Prigg v. Pennsylvania(redirected from 41 U.S. 539)
Prigg v. Pennsylvania
A pre–Civil War case, Prigg v. Pennsylvania, 41 U.S. (16 Pet.) 539, 10 L. Ed. 1060 (1842), declared unconstitutional all fugitive slave laws enacted by the states on the ground that the federal law provided the exclusive remedy for the return of runaway slaves.
The national debate over Slavery grew in intensity beginning in the 1840s. Many of the Northern states demonstrated their hostility to slavery by enacting laws that attempted to frustrate Southern slave owners who came North in search of runaway slaves. Slave owners were outraged at these laws, arguing that the federal Fugitive Slave Act of 1793 gave them the right to reclaim their property without interference by state government. In 1842 the U.S. Supreme Court resolved the issue in Prigg v. Pennsylvania.
Edward Prigg, a professional slave catcher, seized Margaret Morgan, a runaway slave from Maryland living in Pennsylvania. Prigg applied to a state magistrate for certificates of removal under the federal Fugitive Slave Act of 1793 and an 1826 Pennsylvania personal liberty law. Prigg needed the certificates to legally remove Morgan and her two children to Maryland. The Pennsylvania law had a higher standard of proof for demonstrating the slave owner applicant's title to the slaves. After the magistrate refused to issue the certificates, Prigg illegally returned the slaves to Maryland. Pennsylvania indicted Prigg for Kidnapping under the 1826 law and extradited him from Maryland. Following his conviction, Prigg appealed to the U.S. Supreme Court.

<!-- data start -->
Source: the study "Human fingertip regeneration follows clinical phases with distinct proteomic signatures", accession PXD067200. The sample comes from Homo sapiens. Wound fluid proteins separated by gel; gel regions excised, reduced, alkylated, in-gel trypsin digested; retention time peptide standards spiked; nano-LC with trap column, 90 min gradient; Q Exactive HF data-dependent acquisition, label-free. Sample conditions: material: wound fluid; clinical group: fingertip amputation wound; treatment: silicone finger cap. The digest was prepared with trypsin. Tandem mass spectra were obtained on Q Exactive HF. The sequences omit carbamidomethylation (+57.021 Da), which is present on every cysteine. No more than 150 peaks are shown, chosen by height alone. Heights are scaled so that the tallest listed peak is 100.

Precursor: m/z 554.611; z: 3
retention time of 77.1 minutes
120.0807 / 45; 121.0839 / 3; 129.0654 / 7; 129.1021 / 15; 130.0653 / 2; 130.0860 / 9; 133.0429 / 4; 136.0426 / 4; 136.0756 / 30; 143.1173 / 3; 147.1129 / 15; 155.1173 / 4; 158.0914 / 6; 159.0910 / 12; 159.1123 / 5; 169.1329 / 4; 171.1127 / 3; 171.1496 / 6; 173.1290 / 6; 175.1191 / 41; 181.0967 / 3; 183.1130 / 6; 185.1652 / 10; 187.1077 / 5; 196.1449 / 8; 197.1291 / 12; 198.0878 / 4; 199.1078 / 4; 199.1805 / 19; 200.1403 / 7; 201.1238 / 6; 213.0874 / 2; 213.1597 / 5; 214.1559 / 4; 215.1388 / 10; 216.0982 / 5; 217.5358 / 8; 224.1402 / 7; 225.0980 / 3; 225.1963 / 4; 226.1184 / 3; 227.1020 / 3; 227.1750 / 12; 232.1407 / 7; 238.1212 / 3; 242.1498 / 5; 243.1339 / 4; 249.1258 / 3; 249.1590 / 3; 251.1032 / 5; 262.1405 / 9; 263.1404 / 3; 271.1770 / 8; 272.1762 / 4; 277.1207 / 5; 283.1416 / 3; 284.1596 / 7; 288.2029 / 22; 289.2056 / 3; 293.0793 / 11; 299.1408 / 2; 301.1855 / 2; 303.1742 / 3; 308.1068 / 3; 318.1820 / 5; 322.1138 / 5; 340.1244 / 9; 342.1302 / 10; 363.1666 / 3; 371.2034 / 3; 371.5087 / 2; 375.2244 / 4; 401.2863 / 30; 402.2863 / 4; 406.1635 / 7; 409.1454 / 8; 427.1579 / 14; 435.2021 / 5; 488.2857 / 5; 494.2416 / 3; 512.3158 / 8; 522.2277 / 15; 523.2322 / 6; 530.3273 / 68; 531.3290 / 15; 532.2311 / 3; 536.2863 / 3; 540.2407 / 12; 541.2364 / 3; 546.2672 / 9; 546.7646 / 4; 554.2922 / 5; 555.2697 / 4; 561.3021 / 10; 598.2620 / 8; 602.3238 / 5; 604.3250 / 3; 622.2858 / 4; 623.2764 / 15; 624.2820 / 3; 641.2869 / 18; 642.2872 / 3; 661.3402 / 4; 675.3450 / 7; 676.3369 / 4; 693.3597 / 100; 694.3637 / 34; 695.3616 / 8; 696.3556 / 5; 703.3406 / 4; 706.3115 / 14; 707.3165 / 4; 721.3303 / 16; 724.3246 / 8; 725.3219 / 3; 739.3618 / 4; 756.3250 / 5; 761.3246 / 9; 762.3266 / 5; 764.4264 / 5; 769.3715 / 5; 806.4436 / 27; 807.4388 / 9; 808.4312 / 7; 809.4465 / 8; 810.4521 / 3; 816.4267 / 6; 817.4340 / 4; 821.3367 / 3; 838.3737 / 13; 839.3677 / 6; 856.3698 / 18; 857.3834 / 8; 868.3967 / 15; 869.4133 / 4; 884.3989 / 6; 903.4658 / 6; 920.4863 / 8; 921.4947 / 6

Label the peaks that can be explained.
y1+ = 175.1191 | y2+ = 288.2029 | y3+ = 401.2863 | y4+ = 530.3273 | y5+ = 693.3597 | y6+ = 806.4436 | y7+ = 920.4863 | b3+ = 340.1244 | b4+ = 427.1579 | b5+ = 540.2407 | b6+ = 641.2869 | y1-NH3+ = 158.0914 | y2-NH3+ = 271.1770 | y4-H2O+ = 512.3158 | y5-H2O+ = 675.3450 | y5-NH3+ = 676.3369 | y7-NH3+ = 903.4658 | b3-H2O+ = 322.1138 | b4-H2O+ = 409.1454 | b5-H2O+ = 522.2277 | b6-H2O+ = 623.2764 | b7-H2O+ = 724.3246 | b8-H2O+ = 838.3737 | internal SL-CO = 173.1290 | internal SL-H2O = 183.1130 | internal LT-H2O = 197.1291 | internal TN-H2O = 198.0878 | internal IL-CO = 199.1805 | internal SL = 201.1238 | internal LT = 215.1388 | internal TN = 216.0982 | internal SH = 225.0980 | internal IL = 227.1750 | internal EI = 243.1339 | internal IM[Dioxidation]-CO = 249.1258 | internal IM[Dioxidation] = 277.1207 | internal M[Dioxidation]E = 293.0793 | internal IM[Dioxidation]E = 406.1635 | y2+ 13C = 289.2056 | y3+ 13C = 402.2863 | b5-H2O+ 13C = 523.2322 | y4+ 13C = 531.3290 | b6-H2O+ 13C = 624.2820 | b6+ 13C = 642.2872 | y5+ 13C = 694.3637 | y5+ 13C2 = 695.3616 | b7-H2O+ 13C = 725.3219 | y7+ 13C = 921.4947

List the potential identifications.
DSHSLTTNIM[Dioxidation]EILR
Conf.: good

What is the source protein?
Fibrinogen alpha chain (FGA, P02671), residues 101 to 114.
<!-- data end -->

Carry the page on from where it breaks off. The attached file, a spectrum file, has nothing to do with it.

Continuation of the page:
By an 8–1 vote, the Court reversed his conviction. Writing for the Court, Justice Joseph Story concluded that the Pennsylvania law was unconstitutional because it conflicted with the federal act. He based his analysis on the Fugitive Slave Clause contained in Article IV, Section 2, of the U.S. Constitution. The clause directs the return of runaway slaves to the state from where they came.
Story claimed that the clause was a "fundamental article, without the adoption of which the Union could not have been formed." His historical analysis, however, was questionable. The clause was added late in the Constitutional Convention and was not debated. Nevertheless, Story concluded that the clause was a "practical necessity." Without it, every non-slaveholding state would have been at liberty to free all runaway slaves coming within its limits. This would have "created the most bitter animosities, and engendered perpetual strife between the different states."
Having established that the Fugitive Slave Clause guaranteed the rights of slave owners to reclaim runaway slaves and to prevent nonslaveholders from interfering with such property rights, Story looked to the Fugitive Slave Act of 1793 for enforcement of these rights. Story held that the constitutional provision gave Congress the authority to pass the act, stating that "where the end is required, the means are given." Pennsylvania had argued that its law was based on the police powers given to it by the Constitution. Story rejected this argument, holding that because the federal law was based on a specific constitutional provision that was national in scope, the federal power on this issue was exclusive.